Self-Care for Obesity
According to the T. H. Chan School of Public Health the cost to the U.S. of obesity in 2005 was $190 billion. In 2014 it was $325 billion and by 2022 it is projected to reach $555 billion. The annual global costs of obesity are estimated to exceed $1.2 trillion beginning in 20221. The battle is uphill and until today no viable solution has been in sight. However, this challenge also presents a unique opportunity to shift course and to create a “Compound Community Health Multiplier.”
The Compound Community Multiplier
The above diagram illustrates the multiple connections to obesity. The BHT Protocol begins with making available curated evidenced based medical practices. This is achieved by offering on the CHME a simple description in plain language of the key elements, in a manner and style that is, easy to comprehend and apply. An example: how to manage obesity and its relationship to other chronic conditions. A user simply clicks this category and up comes a well-presented introduction to the best, evidenced based, medical practices. After understanding the basics, the user is guided to several other closely related categories on the diagram—for example, Nutrition, Exercise, Emotions, and Culture. Simply making these connections induces a Stage 1 multiplier effect. It is the beginning of creating a “strategic leverage pathway” for users. Introducing the 10 Essential Moves compounds the Multiplier, which induces key behavioral change.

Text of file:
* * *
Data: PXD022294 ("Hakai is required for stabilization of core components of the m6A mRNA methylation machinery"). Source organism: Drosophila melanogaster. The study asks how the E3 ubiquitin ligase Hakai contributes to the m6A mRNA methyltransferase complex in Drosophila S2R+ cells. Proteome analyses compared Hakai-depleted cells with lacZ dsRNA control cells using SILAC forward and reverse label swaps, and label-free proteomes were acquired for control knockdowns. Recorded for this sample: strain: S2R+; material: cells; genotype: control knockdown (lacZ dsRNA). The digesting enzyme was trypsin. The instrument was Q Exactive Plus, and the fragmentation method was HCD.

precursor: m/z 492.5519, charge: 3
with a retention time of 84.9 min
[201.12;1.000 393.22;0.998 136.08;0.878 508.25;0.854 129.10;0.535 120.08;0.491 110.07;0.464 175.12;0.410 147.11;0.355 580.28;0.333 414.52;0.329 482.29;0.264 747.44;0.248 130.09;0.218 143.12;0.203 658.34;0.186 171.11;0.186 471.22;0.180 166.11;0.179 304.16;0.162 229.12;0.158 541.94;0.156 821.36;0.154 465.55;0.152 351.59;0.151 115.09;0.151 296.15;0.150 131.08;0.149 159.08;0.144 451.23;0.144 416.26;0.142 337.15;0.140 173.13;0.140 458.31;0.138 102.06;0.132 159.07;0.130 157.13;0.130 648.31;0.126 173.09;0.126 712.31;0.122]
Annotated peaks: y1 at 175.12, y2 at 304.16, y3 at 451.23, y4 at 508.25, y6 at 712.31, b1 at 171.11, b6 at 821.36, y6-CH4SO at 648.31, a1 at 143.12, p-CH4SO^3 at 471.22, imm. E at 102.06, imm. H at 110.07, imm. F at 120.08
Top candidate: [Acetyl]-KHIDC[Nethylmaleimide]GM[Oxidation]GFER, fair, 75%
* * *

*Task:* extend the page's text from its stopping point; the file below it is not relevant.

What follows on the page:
The Success Points program rewards such behaviors and further increases the multiplier effect. When this new knowledge is passed on (paid forward) to others, the rewards increase, and benefits extend to increasing larger circles within the local community. The interaction among the global users of the CHME significantly amplifies the process and engenders a sustainable community wide compounding multiplier effect.
Partners in Health: Shifting Physician/Patient Engagement
Empowering users to become health literate will induce a positive shift in the doctor/patient relationship toward a direction that is now widely welcomed by many parts of the medical establishment. Most physicians graduating from western medical schools are trained to examine patients and make diagnoses based on linear and vertical analysis. There is little time and few truly effective protocols to examine systemic effects. The CHME protocol enables users rapidly to understand their own health and wellness from a systems perspective. In this way patients and other users can become true partners with their health care providers.